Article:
Manchester United: Leadership Lessons from the Sporting World

Tuesday, November 12, 2013 - 11:43

Guest post by Professor Mark Farrell

Imagine this:

You find yourself in a new management position. The organisation you work for is world famous. However, when you commence employment, you discover that the staff you have at your disposal are not up to the task, they have a drinking culture and are living off their past reputation.

Add to that ‘shareholders’ who are hungry for success and expect immediate results. In fact, your performance will be judged not annually, nor quarterly, but on a weekly basis.

That was the situation Alex Ferguson, ex-manager of Manchester United faced on his first day on the job, November 6, 1986. 27 years later Sir Alex Ferguson retired from football, the longest serving and the most successful manager in the game’s history of, after winning a total of 28 trophies.

But it’s only a game, I hear you say!

This is true, but it is also a multi-billion dollar industry in which the players are paid millions of dollars a year, in which recently, Gareth Bale was transferred from Tottenham Hotspur in the UK to Real Madrid for around $130 million, and where football managers last for around 1.4 years before they are fired.

The Harvard Business School recently published a case study, Sir Alex Ferguson: Managing Manchester United, which outlines a number of leadership lessons. These lessons are readily transferrable and useful for managers and leaders in any industry. They include the following:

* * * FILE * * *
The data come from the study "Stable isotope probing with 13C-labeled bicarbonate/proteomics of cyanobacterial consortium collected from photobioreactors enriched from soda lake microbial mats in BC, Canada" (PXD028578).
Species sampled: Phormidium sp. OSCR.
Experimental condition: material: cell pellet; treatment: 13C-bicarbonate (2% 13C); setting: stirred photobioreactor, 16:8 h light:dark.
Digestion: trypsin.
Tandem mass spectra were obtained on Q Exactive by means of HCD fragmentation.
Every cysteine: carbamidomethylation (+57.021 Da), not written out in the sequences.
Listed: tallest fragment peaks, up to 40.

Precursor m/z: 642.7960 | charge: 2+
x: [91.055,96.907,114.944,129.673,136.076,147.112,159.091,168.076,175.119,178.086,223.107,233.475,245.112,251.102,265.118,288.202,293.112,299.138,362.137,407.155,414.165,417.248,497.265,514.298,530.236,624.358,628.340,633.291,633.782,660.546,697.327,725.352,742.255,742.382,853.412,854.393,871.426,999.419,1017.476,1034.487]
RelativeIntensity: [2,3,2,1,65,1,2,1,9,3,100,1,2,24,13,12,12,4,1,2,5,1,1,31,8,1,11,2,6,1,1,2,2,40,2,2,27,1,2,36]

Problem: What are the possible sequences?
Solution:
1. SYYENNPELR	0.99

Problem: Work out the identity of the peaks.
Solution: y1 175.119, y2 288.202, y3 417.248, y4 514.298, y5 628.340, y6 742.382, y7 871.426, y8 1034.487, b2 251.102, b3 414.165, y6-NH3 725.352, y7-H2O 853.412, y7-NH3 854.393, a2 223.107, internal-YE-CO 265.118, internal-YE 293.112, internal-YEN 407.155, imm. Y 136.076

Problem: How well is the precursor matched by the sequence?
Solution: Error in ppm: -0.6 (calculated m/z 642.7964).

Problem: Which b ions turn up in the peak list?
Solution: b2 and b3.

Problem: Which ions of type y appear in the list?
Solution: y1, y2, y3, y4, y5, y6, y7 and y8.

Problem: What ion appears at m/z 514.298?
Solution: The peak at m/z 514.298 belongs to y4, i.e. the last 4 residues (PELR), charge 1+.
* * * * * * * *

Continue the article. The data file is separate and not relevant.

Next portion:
1. Clarify your expectations from the beginning, and be prepared to let go of staff who are not committed to the new direction. Much to the surprise of the fans, Sir Alex Ferguson (SAF) quickly released several ‘star players’ who were living on their past reputation and who were not committed to the new approaches to training and fitness.

2. Create an atmosphere where everyone feels they have a role to play in helping you improve the performance of the organisation. SAF made efforts to create an organisation where everyone, from the superstar players through to the kit washer felt that they had something to contribute.

3. Be prepared to take some risks in hiring staff – there is no such thing as a perfect employee. SAF took a gamble with a Frenchman named Eric Cantona who had a reputation for being difficult to handle. However with the right management approach, SAF got the best out of Cantona, made him the team captain, and he was instrumental in helping SAF win the title for United in 1993 for the first time since 1967.

4. Praise in public, and criticise in private. Unlike other managers, SAF never once criticised his players in public, although he was well known for the ‘hairdryer’ treatment behind closed doors. This earned him the respect of his players who knew that he would always support them.

5. Be prepared to adapt with the times. Despite having little in the way of a formal education and no recognised management qualifications, SAF was quick to embrace technology and sport science if it could help improve performance.

It is doubtful that there will ever be a football manager as successful as Sir Alex Ferguson. His success is a lesson for all of us that good managers can make a huge difference.

Finally, as I write this piece, Sir Alex Ferguson’s replacement at Manchester United, David Moyes, is currently enjoying United’s worst start to a season.

Who would be a manager?

Professor Mark Farrell is Head of the Graduate School of Business and Law at RMIT University.